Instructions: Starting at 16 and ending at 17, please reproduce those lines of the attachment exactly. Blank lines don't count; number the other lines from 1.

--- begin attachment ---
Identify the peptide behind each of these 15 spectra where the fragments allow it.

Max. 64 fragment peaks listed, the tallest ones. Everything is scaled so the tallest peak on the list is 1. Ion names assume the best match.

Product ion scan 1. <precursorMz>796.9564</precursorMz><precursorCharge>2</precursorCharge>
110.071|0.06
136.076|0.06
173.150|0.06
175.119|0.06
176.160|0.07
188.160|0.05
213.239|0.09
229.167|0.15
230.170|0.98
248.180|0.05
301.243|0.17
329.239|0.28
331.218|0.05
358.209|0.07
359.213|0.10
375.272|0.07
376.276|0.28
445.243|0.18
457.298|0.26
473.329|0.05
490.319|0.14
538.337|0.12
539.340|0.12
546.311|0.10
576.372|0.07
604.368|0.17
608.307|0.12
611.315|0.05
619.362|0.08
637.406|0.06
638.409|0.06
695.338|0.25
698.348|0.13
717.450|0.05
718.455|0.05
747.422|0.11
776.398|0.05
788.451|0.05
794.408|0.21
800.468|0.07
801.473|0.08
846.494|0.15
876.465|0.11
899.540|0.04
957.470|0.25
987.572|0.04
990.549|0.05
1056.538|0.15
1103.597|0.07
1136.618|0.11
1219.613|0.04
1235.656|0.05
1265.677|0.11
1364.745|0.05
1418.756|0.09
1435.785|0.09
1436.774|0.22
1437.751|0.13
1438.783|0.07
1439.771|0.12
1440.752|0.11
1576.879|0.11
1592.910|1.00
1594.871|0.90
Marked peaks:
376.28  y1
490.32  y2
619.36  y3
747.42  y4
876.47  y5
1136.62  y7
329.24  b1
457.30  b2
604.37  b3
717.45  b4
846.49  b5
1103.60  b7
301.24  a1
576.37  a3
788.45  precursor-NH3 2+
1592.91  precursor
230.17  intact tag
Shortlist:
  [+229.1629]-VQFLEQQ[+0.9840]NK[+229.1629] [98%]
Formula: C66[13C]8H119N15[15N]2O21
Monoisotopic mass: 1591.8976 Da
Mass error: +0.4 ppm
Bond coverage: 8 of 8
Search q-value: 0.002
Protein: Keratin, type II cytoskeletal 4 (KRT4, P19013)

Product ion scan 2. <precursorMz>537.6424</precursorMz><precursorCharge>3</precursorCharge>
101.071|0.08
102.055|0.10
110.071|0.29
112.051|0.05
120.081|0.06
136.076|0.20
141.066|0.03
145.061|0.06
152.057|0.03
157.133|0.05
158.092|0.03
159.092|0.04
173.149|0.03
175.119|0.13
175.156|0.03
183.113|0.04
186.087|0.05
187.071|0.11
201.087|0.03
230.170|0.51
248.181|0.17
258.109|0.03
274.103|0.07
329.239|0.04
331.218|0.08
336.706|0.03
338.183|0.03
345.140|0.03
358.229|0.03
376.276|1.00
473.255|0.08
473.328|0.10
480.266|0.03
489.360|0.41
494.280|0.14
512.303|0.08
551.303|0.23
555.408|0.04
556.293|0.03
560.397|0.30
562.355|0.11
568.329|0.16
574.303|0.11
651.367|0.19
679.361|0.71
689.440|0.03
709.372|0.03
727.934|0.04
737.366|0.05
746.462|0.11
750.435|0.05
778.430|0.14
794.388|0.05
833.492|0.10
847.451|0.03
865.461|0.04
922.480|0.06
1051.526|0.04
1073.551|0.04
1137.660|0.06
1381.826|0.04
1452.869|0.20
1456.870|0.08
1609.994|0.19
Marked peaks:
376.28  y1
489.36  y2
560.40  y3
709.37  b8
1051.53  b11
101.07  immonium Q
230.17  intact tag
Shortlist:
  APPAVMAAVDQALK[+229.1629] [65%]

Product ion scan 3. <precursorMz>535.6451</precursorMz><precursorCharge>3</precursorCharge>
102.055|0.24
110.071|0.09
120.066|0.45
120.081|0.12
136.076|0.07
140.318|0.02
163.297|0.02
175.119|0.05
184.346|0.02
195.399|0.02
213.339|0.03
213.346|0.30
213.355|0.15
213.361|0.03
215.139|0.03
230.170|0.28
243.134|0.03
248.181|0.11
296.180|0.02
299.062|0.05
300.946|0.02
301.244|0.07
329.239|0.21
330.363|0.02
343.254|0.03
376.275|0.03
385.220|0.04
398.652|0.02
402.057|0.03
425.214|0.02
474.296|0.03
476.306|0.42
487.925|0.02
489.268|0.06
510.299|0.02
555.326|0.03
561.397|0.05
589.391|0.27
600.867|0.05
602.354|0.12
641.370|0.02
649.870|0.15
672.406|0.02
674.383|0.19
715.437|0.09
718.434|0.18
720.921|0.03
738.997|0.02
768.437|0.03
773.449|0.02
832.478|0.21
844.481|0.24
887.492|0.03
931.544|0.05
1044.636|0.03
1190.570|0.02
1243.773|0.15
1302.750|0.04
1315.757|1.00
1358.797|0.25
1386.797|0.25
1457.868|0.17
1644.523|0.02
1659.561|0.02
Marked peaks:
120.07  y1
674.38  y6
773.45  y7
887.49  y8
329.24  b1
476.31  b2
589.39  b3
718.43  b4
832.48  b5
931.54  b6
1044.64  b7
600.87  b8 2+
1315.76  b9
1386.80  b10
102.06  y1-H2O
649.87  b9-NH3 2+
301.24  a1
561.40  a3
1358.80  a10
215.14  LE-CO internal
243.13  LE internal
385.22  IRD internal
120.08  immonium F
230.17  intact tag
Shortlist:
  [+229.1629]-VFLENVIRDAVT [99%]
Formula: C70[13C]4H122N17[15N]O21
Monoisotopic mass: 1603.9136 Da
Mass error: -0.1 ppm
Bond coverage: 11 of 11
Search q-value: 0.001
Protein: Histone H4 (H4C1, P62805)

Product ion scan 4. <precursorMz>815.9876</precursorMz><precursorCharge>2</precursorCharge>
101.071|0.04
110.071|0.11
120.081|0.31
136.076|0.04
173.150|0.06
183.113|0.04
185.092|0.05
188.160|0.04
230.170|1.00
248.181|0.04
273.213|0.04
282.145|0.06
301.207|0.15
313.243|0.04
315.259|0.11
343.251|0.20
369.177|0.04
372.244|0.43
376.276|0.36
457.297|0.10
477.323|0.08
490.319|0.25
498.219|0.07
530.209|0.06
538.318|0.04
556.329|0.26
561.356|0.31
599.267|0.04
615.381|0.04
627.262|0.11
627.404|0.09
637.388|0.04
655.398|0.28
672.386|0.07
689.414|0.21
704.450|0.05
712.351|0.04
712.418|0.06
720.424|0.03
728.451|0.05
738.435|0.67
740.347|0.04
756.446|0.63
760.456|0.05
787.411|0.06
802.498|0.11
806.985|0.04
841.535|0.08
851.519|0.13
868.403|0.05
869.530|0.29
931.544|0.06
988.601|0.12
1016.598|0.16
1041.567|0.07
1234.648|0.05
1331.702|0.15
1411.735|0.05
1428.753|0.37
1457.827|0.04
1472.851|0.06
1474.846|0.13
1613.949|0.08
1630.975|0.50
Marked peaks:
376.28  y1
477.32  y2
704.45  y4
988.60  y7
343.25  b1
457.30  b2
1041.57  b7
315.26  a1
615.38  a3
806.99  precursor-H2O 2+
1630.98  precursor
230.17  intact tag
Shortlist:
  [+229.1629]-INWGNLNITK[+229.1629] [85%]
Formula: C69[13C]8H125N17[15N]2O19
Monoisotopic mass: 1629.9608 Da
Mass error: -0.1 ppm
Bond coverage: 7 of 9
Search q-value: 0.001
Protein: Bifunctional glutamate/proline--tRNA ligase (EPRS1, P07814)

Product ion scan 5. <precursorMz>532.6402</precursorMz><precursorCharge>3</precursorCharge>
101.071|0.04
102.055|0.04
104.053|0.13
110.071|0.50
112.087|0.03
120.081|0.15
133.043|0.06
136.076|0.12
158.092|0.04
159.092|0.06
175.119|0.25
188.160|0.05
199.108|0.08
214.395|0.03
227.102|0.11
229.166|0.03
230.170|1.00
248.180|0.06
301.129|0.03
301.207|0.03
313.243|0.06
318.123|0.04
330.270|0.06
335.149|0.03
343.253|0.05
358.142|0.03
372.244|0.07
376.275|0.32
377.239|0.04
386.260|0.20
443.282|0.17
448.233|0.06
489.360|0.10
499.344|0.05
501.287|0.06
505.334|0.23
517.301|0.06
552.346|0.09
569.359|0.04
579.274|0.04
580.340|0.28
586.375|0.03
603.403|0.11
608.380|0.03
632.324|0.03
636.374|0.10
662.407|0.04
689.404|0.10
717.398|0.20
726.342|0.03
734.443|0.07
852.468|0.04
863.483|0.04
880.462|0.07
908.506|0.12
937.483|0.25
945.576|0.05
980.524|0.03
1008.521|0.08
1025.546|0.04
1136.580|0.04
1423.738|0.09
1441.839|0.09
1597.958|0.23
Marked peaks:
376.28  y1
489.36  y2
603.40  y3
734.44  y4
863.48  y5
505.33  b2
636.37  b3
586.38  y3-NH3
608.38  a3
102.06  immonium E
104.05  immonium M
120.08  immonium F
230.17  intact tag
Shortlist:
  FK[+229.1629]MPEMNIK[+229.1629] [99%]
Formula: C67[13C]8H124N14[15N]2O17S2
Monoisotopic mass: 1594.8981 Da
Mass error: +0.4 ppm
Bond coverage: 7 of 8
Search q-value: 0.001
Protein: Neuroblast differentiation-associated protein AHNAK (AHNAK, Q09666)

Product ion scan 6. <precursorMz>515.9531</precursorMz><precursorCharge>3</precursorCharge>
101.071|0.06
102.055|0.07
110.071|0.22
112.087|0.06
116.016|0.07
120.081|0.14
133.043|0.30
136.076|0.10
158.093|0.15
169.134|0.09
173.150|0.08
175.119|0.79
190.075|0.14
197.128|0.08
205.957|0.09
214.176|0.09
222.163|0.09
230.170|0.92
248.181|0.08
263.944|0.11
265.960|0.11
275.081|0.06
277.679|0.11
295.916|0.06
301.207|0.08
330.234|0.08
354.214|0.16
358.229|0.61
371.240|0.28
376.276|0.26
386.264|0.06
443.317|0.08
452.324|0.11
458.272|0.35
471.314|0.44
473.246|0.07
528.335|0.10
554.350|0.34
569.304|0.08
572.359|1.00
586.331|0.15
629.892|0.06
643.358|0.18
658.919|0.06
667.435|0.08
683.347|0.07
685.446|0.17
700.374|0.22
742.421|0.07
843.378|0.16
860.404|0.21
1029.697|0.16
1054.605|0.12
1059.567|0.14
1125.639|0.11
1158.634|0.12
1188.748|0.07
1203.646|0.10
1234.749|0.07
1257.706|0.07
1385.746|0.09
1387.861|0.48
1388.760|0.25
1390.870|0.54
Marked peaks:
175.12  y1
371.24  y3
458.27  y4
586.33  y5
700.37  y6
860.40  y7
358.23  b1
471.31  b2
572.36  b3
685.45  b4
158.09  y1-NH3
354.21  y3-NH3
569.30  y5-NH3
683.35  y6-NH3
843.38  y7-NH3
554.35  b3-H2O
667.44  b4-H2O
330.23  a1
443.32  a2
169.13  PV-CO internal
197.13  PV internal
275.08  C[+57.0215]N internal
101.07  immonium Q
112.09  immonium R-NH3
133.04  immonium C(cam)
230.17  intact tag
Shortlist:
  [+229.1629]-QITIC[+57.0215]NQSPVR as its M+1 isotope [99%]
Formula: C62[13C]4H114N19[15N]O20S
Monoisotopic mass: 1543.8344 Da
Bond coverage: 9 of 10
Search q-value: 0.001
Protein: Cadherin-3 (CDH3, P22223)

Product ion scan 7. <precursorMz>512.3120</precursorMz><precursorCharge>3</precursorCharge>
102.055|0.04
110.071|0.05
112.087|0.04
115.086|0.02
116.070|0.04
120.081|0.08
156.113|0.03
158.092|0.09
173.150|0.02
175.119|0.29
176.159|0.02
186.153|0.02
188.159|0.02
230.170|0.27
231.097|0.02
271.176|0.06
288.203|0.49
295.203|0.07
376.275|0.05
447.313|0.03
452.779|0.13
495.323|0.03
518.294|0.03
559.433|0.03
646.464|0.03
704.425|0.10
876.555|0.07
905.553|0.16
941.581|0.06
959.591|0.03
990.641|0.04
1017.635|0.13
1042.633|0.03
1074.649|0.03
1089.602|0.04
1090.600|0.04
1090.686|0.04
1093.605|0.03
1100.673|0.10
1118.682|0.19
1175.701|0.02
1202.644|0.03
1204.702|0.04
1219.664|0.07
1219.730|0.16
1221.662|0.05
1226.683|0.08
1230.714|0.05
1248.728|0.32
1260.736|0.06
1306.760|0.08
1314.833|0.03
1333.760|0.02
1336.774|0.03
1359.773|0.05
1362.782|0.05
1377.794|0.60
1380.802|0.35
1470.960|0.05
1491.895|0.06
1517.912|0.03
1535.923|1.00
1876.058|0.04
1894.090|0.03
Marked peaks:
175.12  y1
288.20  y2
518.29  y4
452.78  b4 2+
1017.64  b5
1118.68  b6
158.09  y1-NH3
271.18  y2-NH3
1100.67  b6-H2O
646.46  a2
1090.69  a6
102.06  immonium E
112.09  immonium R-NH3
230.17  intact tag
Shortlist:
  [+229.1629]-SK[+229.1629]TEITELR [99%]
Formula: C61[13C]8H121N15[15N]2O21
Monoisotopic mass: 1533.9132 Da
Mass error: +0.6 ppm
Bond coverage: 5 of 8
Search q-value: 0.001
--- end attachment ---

331.218|0.05
358.209|0.07